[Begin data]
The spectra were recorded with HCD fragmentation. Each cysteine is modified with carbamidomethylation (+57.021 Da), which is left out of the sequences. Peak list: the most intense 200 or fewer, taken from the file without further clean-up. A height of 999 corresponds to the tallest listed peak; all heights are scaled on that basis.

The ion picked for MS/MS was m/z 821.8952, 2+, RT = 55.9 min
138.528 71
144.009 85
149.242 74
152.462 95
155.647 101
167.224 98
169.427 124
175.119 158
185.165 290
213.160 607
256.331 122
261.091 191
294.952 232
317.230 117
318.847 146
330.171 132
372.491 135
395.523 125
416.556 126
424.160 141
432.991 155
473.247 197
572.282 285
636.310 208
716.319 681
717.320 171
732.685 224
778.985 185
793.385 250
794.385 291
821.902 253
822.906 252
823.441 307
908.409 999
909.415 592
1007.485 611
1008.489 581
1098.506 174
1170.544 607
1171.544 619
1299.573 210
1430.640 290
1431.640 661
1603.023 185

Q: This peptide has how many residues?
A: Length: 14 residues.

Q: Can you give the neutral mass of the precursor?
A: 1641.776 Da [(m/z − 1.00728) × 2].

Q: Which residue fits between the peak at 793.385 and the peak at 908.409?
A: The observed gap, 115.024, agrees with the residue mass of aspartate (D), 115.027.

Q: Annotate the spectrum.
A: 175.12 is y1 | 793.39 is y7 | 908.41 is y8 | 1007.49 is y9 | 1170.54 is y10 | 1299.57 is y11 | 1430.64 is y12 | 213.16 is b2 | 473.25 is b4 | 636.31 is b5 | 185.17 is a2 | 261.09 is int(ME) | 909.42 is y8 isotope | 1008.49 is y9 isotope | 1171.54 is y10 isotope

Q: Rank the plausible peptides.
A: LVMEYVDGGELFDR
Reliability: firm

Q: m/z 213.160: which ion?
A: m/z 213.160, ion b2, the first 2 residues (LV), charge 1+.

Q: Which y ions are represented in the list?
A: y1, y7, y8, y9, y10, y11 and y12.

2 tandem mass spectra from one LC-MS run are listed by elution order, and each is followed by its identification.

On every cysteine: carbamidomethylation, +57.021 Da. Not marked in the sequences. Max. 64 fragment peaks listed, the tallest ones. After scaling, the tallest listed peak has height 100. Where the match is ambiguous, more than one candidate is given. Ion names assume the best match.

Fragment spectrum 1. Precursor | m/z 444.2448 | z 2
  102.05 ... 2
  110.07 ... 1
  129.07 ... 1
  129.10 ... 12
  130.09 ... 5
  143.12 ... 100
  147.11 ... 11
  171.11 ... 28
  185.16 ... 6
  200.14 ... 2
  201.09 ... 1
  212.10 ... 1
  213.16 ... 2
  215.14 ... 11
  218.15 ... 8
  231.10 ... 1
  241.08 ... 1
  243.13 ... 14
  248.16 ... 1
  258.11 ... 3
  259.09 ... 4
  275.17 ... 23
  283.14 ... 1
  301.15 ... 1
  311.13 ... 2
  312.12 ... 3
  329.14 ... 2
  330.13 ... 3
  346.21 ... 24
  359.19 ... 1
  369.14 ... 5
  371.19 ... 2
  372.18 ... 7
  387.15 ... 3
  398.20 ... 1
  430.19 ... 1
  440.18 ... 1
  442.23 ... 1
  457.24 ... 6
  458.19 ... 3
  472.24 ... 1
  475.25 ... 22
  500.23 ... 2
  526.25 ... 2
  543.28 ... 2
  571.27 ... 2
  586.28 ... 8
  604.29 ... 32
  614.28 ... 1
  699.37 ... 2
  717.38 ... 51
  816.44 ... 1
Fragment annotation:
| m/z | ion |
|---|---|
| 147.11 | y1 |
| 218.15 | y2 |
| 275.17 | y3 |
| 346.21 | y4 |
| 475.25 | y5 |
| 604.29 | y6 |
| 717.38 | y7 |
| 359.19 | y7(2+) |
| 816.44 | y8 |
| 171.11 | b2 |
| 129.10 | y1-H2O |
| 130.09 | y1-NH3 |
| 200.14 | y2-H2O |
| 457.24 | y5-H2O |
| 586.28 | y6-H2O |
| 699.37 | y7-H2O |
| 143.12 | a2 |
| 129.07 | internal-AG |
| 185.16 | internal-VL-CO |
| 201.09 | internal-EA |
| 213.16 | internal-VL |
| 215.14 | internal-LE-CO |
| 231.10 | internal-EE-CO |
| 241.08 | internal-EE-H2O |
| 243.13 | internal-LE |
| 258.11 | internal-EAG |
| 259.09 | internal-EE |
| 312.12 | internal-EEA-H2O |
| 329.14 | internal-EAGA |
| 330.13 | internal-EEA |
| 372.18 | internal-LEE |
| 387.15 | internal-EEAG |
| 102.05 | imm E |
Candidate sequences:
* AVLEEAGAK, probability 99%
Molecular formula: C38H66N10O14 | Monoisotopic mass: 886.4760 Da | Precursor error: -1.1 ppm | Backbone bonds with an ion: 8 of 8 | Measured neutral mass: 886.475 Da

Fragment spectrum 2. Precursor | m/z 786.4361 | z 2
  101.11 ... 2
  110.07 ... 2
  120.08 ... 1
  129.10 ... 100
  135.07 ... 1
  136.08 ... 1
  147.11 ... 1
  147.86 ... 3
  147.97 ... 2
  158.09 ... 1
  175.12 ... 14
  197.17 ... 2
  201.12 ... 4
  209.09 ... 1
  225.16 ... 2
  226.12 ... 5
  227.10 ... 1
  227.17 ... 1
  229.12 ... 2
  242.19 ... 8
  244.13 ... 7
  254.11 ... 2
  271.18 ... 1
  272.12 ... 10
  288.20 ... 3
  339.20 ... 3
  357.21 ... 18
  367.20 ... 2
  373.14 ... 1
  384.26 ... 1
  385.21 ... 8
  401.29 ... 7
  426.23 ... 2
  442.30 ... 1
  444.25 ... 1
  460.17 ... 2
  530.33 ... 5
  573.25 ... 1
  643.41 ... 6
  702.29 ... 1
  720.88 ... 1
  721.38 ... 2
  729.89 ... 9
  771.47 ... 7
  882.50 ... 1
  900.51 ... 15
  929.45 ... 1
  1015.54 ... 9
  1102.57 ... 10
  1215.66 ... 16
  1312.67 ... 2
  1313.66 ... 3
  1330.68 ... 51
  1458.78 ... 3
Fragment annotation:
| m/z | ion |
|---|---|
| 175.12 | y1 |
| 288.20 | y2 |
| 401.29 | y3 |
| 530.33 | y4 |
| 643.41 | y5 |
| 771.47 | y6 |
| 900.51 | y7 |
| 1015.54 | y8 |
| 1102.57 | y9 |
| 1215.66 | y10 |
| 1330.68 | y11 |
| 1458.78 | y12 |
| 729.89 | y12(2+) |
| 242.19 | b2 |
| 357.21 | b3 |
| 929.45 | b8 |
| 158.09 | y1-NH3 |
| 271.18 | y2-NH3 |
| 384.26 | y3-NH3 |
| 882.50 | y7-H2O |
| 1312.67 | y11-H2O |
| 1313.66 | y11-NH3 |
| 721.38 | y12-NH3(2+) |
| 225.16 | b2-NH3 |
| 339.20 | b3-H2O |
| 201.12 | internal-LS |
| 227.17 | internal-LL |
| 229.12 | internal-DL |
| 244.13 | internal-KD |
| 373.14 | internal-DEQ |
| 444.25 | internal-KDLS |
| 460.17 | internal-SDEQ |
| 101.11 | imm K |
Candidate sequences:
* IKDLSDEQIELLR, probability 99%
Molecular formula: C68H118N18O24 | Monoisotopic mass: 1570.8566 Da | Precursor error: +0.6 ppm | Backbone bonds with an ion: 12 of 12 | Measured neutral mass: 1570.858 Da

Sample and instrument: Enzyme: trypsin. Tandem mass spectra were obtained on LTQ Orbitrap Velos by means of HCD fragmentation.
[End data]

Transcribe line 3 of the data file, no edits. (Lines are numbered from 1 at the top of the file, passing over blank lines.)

138.528 71